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Spotlight: Florence Kamaitha

During a routine volunteer trip to a local school, Florence Kamaitha noticed a strange similarity among the classrooms. …Where are the all the girls?

Due to the cost of sanitary items, female students are forced to spend their menstrual cycles at home, a teacher answered.

This shocked Kamaitha into action, and in 2011, she began the Pad Heaven Initiative, and works to manufacture and distribute feminine hygiene products and reproductive health information to schoolgirls.

“There is P&G and other Chinese products, but we don’t have things that are done in Kenya,” she said. “Now we want to use locally available supplies to make our own brand of products. We’ll get a cheaper product and employ women to do manufacturing and distributing.”

The sanitary pads are made from banana fiber, manually beat to a pulp, and dried in the sun. Kamaitha has her eye on machinery that speeds up this process, much like Indian social entrepreneur Arunachalam Muruganantham’s invention. The machine can be leased and used in different counties, reviving cottage industries, Kamaitha said.

She currently serves Nairobi and Kiambu and plans to expand to all 47 counties in Kenya and eventually reach her East African neighbors Tanzania, Uganda, and Rwanda.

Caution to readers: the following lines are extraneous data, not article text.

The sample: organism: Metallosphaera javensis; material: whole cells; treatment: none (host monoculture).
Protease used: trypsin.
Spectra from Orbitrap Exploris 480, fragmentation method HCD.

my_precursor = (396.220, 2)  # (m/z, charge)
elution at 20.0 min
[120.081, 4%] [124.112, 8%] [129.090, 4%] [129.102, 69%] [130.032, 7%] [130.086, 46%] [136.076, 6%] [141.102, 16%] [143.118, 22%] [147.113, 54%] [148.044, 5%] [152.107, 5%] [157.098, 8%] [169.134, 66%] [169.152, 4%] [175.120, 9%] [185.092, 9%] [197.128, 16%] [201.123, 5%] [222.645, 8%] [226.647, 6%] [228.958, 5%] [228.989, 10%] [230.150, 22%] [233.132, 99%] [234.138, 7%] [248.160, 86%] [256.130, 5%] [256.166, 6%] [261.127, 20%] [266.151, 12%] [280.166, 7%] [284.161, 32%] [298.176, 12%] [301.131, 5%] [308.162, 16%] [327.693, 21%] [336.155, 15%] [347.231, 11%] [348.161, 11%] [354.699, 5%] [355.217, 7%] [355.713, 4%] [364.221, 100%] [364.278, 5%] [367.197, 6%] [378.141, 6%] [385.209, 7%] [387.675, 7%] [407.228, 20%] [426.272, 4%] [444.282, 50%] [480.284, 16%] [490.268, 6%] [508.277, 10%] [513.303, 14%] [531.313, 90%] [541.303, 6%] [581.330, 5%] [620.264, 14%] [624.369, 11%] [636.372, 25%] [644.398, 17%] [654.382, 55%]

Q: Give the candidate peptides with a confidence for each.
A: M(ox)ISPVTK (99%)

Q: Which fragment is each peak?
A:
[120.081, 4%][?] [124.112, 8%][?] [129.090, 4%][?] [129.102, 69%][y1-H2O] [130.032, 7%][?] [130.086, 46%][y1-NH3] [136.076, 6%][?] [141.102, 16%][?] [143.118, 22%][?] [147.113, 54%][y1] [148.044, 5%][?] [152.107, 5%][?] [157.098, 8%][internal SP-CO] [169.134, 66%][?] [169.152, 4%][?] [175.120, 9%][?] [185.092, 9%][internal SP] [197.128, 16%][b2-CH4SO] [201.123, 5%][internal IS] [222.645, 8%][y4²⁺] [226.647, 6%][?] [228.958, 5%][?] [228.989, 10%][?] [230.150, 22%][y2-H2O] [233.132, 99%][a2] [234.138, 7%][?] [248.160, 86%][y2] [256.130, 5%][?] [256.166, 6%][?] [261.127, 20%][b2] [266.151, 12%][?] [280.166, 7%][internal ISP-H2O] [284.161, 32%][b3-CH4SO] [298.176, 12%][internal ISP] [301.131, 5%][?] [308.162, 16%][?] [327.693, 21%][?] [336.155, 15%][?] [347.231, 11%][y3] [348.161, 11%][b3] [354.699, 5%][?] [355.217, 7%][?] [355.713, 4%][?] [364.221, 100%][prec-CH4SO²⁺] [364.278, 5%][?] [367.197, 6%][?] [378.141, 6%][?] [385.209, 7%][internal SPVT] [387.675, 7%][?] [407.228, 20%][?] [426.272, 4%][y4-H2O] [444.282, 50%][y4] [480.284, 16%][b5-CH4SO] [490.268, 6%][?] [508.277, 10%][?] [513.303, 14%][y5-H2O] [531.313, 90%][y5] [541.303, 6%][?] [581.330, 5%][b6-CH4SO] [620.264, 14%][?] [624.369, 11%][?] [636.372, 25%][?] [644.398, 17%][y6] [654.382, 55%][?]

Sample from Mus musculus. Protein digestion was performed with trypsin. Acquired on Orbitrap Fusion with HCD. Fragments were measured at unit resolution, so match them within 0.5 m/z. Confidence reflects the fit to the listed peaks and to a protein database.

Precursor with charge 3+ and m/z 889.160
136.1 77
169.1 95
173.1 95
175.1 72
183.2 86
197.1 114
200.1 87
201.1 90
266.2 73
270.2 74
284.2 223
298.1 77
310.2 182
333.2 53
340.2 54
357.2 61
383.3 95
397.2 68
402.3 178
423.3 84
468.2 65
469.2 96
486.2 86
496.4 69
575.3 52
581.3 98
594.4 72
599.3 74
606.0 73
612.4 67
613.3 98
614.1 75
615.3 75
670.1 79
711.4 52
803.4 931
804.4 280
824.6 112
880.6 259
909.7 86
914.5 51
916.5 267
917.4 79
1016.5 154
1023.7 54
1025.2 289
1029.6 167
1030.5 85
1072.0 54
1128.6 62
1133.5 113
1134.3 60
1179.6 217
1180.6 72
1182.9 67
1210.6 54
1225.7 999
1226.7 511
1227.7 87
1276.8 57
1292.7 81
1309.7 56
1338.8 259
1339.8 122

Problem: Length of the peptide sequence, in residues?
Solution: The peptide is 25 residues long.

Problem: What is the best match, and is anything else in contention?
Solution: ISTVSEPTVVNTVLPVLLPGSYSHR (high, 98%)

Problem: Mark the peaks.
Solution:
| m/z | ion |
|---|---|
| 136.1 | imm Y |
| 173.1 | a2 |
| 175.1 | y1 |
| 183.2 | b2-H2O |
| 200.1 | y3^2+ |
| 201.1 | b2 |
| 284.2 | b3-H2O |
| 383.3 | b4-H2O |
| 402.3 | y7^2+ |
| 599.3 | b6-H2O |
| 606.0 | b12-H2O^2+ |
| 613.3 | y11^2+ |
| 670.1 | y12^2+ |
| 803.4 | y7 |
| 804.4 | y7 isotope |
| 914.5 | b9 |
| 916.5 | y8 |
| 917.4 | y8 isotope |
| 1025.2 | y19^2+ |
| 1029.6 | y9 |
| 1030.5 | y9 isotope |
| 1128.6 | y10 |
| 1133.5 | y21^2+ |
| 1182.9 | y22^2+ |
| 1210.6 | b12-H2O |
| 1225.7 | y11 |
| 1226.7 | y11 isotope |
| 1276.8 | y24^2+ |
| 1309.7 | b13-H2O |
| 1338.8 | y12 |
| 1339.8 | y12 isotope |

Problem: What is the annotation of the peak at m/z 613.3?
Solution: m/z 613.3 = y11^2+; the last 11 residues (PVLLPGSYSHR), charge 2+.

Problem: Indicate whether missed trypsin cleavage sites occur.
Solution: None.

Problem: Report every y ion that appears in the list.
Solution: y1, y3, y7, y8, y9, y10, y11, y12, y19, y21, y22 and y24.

But the most challenging aspect of tackling feminine hygiene issues is educating men. “They’re the decision makers, but they don’t understand the problem,” she said. “They don’t see it as a basic need.”

Pad Heaven Initiative educations all students on female reproductive health, in hopes to break the stigma surrounding menstrual cycles.

“Girls grow up with a low self esteem, especially when they stain their clothes,” she said. “I’m trying to make sure the boys respect them.”

When NPOs take her on as a corporate social responsibility project, the going’s good for a while — until it’s time to jump to the next project in a year. Kamaitha’s set up a Kickstarter campaign and plans to start mass production by the end of 2014.

“When girls get educated — things change,” Kamaitha said. “I want to get girls to make decisions about their own lives. I know the ripple effect of a girl having the education she needs.”